I KNOW THAT this column is entitled "McGreevy on Law" and not "McGreevy on Marketing," but bear me out. Many times I have encountered contractors who, faced with increased competition or decreased demand in their traditional market, have decided to branch out by working for a different type of customer, and ended up with less than great results. Often, what they have done is not appreciate that the legal framework for one market is drastically different from what they had been used to.
I divide the construction world into three continents: residential, commercial and governmental. Doing business with one can hardly prepare a contractor for doing business with the others in many respects, and a major difference is the legal framework.
The residential marketplace is generally highly regulated to protect the supposedly unsophisticated consumer.
In many states, residential buyers are allowed a period of time in which to back out of a deal. They must be given notices in advance advising them of a contractor or vendor's lien rights. They have more rights to avoid arbitration, get jury trials, limit interest charges and so on.
Some states have enacted special dispute-resolution systems for homeowners that are faster and less expensive than going to court. Condominium owners in particular are frequently the subject of laws requiring extensive disclosures by the developers. At the same time that residential customers have more rights, they generally have fewer duties. Residential customers are generally exempt from prompt pay laws, some labor and employment laws. Seldom are residential customers represented by a lawyer in the transaction.
Commerical customers tend to be more sophisticated.
Commercial customers tend to be more sophisticated. While the laws don't generally protect commercial customers as much as they do residential customers, commercial customers often protect themselves quite well through the use of limited liability companies or partnerships to limit personal financial exposure.
Commercial customers (particularly big ones) employ lawyers who draft very tight contracts for the contractor to sign — and the bigger the project, the longer and tougher the contract. Because time is money for a commercial customer, deadlines for completion are taken seriously. In states with private prompt pay and retainage laws, commercial contractors will have some of the terms of their subcontracts dictated by law (and include in this antiindemnity statutes and limitations on disputes procedures too).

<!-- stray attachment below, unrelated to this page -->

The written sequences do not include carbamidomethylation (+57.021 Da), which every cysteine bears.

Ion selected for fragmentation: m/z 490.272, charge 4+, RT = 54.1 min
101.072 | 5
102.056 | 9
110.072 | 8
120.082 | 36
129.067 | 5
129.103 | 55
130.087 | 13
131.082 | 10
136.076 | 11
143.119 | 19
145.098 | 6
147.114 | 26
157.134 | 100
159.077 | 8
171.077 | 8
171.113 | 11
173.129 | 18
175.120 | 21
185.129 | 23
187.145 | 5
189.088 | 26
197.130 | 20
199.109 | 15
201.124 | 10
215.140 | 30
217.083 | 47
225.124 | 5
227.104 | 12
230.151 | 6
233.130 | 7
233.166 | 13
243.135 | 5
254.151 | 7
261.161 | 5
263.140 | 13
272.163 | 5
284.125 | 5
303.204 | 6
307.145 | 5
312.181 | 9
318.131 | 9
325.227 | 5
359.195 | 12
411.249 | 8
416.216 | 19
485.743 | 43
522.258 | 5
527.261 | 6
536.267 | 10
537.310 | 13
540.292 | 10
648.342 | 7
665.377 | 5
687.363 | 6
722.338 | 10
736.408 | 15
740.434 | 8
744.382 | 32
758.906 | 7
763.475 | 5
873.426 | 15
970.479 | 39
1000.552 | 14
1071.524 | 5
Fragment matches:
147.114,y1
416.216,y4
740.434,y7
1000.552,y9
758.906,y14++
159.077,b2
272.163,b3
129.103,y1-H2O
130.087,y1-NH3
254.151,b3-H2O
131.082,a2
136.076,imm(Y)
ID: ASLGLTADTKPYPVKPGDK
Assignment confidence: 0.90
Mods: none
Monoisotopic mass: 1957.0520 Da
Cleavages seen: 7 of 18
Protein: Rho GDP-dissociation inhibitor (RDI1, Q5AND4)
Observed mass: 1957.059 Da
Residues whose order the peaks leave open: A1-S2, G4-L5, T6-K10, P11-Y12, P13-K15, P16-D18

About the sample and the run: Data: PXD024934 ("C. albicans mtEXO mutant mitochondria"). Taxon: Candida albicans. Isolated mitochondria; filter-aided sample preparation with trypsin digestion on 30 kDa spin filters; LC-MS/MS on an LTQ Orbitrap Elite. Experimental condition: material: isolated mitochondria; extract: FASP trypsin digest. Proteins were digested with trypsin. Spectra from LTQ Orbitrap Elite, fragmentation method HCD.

Complex financing arrangements are often involved in large commercial projects, and contractors find themselves negotiating with the lenders who require estoppels, collateral assignments and subordination agreements from the contractor. More private commercial construction is partially financed by tax-increment financing, which adds another layer of regulation. Certainly, contractors don't like to surrender their rights to the banks, but often they have no alternative since without the loan, there is no project.
Governmental work is even more removed from the other types. It is far more likely to be "hard bid" work based on (supposedly) complete plans and specifications. It is subject to a dizzying maze of regulations, from prevailing wages, local preference rules, surety bond requirements, affirmative action participation, bid mistake and correction procedures, limitation on authority of representatives, inspection and certification procedures, false claim exposure, tax-exemption policies, debarment procedures and, most pernicious of all, the "incorporation by reference" of entire codes of regulations that the contractor doesn't even see.
When moving from one type of work to another, contractors often underestimate the impact that these different laws will have on their work:
- While the smaller the governmental customer, the more personal the relationship, many time-consuming requirements simply can't be avoided. Working for a government owner frequently involves a large amount of paperwork, which, if not done right and submitted on time, can cause payment to be delayed.
- Failure to accurately complete government forms can expose contractors to fines, penalties and other sanctions. Government contractors are responsible for the compliance of their subcontractors and vendors as well, adding to the administrative burden of running a job. Not knowing that a project will be deemed "public" and require payment of prevailing wages could, for example, cost a contractor a lot of money.
- The contractor who has only done governmental work (say, school construction) can find itself unprepared for a private owner's loss of funding and the necessity of filing a lien. Lien notice statutes require strict and timely compliance and, in states such as Texas, the paperwork to comply is significant.
- A contractor who has not done residential work may not be aware of different lien, disclosure, disputes and other laws and forfeit his rights as a result.
Just as a plumber would perform substantial due diligence before taking on electrical work, or a Vermont contractor would investigate the laws of Georgia before agreeing to do a job in Atlanta, contractors should educate themselves about the different requirements, even in the same state and city, depending on who the customer is. This is one area where making "assumptions" can be a very costly mistake.
Susan McGreevy is a partner at Husch & Eppenberger, Kansas City, Mo., tel. 816/421-4800; e-mail to firstname.lastname@example.org.